A while back I watched a webcast of a pastor announcing a new small group model at his church. Their current model had connected roughly half of their members into groups, but it wasn’t attracting the other half. He felt the solution was to scrap their current model and move to a new model. I actually screamed at my computer, “No! Why are you wrecking what works for half of your people? It’s working for them.”
The pastor went on to explain that now about 60 percent of the 50 percent already in groups were embracing the new model. I chose to withhold my applause. Why? Because he already had those folks in groups! If only two-thirds of the people already in groups were signing on to the new thing, isn’t that actually going backwards?
The Most Important Thing I’ve Ever Said
Pastor, there is no one strategy or model that will appeal to your entire congregation. It doesn’t exist. At our church in California, we connected 125 percent of our average adult attendance into groups by using five different strategies simultaneously. But, wasn’t that confusing to the groups? Actually, it wasn’t. Each group only used one strategy. Was it confusing to me? That actually doesn’t matter, does it?
I’ve met a lot of pastors who want to shutter their old school Sunday school to get everyone into home groups. In fact, after seminars pastors have come up to me and said as much. I would tell them, “I know what your spiritual gift is.” Now, I had their attention. “You have the gift of martyrdom.” Of course, as Rick Warren says, the problem is you can only use that gift one time.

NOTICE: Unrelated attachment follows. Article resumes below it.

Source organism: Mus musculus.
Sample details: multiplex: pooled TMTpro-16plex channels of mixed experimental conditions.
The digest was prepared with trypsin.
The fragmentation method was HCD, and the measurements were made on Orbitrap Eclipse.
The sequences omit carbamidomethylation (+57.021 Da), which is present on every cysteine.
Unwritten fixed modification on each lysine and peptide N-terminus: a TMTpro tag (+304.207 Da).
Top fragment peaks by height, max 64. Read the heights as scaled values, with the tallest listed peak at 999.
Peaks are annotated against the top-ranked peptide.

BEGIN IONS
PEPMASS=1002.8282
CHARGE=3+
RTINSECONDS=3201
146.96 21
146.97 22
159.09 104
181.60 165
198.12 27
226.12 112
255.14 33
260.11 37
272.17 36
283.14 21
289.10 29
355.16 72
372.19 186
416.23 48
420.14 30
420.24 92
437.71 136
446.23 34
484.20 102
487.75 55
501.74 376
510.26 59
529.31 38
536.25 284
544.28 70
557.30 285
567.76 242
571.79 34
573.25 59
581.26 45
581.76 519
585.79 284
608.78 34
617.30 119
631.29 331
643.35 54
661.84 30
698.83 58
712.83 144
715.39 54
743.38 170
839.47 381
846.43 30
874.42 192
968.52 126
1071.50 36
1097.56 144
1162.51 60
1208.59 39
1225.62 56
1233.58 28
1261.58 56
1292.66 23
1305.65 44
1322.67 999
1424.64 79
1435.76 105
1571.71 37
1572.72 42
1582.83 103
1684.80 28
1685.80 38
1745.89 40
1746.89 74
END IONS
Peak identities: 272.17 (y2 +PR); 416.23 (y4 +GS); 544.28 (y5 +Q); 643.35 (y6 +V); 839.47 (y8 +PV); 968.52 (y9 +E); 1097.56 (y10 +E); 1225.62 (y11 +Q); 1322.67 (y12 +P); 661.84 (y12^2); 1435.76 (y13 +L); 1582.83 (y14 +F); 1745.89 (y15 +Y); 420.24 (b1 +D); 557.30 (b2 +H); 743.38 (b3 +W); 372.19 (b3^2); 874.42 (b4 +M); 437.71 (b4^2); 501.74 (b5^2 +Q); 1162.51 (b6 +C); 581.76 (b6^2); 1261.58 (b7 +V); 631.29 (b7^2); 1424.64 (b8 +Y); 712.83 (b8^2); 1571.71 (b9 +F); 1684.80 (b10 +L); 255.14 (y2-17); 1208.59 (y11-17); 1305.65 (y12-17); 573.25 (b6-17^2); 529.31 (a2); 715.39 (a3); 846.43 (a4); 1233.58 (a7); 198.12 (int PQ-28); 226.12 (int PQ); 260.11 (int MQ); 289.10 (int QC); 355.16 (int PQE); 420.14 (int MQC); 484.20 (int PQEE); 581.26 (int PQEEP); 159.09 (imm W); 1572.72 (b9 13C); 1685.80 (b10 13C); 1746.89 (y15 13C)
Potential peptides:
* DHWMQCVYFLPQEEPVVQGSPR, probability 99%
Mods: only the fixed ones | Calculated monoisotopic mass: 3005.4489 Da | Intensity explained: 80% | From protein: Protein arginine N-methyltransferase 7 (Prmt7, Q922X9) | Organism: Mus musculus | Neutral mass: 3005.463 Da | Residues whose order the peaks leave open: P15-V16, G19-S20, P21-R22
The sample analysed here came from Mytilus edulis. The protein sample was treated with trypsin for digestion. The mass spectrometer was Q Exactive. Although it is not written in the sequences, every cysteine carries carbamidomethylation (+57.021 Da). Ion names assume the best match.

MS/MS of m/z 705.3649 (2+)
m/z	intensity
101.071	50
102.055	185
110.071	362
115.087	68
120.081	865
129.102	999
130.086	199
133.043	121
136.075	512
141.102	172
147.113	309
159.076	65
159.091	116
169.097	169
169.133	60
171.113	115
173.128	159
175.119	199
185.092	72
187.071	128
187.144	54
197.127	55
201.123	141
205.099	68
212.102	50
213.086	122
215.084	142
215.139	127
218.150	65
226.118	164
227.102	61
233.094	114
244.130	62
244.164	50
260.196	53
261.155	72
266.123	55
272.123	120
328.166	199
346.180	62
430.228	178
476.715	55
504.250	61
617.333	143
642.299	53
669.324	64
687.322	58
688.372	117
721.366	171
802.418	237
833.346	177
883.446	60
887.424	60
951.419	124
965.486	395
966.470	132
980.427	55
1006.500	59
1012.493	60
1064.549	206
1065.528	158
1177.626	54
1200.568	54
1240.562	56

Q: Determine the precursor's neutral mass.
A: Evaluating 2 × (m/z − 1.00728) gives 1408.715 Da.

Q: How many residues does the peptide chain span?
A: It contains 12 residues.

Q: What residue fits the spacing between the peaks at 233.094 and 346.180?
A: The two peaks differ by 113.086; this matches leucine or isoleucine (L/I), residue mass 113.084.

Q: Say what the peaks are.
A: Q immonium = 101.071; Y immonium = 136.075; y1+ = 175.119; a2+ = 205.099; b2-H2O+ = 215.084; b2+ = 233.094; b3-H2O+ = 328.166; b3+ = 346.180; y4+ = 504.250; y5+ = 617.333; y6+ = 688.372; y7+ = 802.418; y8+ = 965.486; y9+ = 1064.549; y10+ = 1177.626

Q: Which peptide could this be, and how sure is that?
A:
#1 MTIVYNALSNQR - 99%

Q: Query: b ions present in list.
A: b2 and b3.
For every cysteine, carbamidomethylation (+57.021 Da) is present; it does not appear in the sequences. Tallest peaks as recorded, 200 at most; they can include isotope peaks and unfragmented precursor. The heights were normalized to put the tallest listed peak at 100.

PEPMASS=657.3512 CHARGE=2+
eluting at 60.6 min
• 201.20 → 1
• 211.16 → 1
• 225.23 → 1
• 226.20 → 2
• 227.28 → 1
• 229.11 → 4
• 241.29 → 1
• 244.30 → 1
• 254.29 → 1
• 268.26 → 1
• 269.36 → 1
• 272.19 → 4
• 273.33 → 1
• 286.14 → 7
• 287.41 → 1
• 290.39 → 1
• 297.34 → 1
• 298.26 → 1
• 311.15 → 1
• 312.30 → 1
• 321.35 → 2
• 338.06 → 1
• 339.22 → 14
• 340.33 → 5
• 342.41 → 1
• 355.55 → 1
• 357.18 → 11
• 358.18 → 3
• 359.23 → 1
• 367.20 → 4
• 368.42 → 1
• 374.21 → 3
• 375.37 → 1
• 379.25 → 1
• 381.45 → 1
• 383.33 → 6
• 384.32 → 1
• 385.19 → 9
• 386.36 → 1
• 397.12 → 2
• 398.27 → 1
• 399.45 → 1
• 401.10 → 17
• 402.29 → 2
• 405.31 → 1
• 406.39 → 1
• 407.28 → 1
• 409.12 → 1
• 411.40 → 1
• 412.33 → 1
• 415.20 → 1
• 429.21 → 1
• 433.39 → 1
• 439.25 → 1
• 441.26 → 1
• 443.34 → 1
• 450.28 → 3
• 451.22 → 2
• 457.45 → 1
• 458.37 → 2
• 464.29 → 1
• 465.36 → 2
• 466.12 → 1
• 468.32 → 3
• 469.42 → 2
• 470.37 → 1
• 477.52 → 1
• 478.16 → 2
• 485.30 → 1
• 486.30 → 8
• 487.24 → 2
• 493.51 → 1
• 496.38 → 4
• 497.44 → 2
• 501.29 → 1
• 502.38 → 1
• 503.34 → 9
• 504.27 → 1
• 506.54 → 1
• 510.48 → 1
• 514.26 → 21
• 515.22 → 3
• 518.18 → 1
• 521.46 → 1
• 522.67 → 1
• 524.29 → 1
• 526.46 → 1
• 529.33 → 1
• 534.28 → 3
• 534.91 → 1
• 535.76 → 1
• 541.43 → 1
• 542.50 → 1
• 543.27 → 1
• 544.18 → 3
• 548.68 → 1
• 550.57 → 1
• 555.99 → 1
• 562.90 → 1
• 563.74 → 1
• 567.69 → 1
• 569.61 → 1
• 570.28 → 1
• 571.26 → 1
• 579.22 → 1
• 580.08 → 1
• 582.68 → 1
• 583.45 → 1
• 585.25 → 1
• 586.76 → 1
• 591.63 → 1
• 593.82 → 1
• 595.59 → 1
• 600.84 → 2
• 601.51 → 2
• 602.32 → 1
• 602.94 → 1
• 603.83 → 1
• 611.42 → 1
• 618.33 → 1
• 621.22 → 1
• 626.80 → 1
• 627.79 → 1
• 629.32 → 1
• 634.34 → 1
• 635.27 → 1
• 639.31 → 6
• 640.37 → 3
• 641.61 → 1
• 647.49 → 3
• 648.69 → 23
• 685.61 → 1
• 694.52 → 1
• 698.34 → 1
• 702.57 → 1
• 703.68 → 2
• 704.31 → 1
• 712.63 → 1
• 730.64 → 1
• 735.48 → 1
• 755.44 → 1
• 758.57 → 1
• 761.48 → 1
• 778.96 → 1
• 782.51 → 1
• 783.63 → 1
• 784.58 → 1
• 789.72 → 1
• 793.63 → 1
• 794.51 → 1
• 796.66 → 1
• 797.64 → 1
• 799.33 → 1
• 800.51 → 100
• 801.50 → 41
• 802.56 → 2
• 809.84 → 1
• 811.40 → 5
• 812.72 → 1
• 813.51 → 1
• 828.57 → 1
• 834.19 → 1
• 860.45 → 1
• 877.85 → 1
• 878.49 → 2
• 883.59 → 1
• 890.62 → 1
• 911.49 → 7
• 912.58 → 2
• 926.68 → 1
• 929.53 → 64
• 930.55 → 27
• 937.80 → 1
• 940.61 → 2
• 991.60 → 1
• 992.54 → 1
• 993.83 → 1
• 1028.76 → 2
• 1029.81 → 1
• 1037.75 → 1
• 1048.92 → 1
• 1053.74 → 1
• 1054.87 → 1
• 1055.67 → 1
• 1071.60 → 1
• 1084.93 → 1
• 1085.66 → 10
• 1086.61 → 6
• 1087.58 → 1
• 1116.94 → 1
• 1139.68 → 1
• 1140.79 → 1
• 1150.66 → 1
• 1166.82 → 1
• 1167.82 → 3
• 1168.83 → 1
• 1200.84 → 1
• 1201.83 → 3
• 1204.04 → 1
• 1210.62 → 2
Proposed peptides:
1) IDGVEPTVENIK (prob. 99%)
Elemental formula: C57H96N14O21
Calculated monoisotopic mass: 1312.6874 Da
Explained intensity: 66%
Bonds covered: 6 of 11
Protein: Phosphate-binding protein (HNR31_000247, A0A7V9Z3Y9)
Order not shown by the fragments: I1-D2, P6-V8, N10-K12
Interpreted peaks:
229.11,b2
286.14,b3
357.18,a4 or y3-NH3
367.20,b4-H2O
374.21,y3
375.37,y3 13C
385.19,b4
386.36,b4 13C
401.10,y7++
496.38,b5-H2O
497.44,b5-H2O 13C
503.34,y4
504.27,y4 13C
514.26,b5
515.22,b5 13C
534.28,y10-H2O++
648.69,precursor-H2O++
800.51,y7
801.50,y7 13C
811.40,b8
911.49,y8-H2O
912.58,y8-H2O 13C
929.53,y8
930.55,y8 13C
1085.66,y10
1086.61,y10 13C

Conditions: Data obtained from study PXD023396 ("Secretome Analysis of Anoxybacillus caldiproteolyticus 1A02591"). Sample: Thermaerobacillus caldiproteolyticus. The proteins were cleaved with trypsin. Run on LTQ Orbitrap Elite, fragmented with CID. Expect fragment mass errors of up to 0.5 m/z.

If It Ain’t Broke…
If Sunday School works for some of your people, run Sunday School. Don’t expect everyone to go to Sunday School, even though the old song says they “ought” to. If one type of group works for most, but not for all, then let those group work for most. Do something else with the rest.
Why Do Pastors Long for a Magic Bullet?
If one strategy could connect every member in our church, if one model could work for everyone, it would be a pastor’s dream come true. Why? Because it’s efficient or dare I say, convenient. For busy pastors, it’s easier to manage one system, not three.
Variety Is the New Uniformity
Your members are looking for variety, not uniformity. Look at how many car models were made last year. Look at how many new books appear on the shelves of Barnes & Noble. Look at how many ways you can drink coffee at Starbucks. The Blue Plate Special died 50 years ago.
What Is a Small Group Anyway?
Why do you have small groups? Coolness is not the right answer. Merely forming small groups could contribute to more problems. Rather than individuals leaving the church, now they might leave linking arms. (Keep reading. It’s OK.) If groups offer care, encouragement, fellowship, Bible study and leadership development, can that only happen in a small group? What if a Sunday School class was accomplishing those things? What if your existing groups were already doing that? Isn’t this meeting your goal? Isn’t this building people up?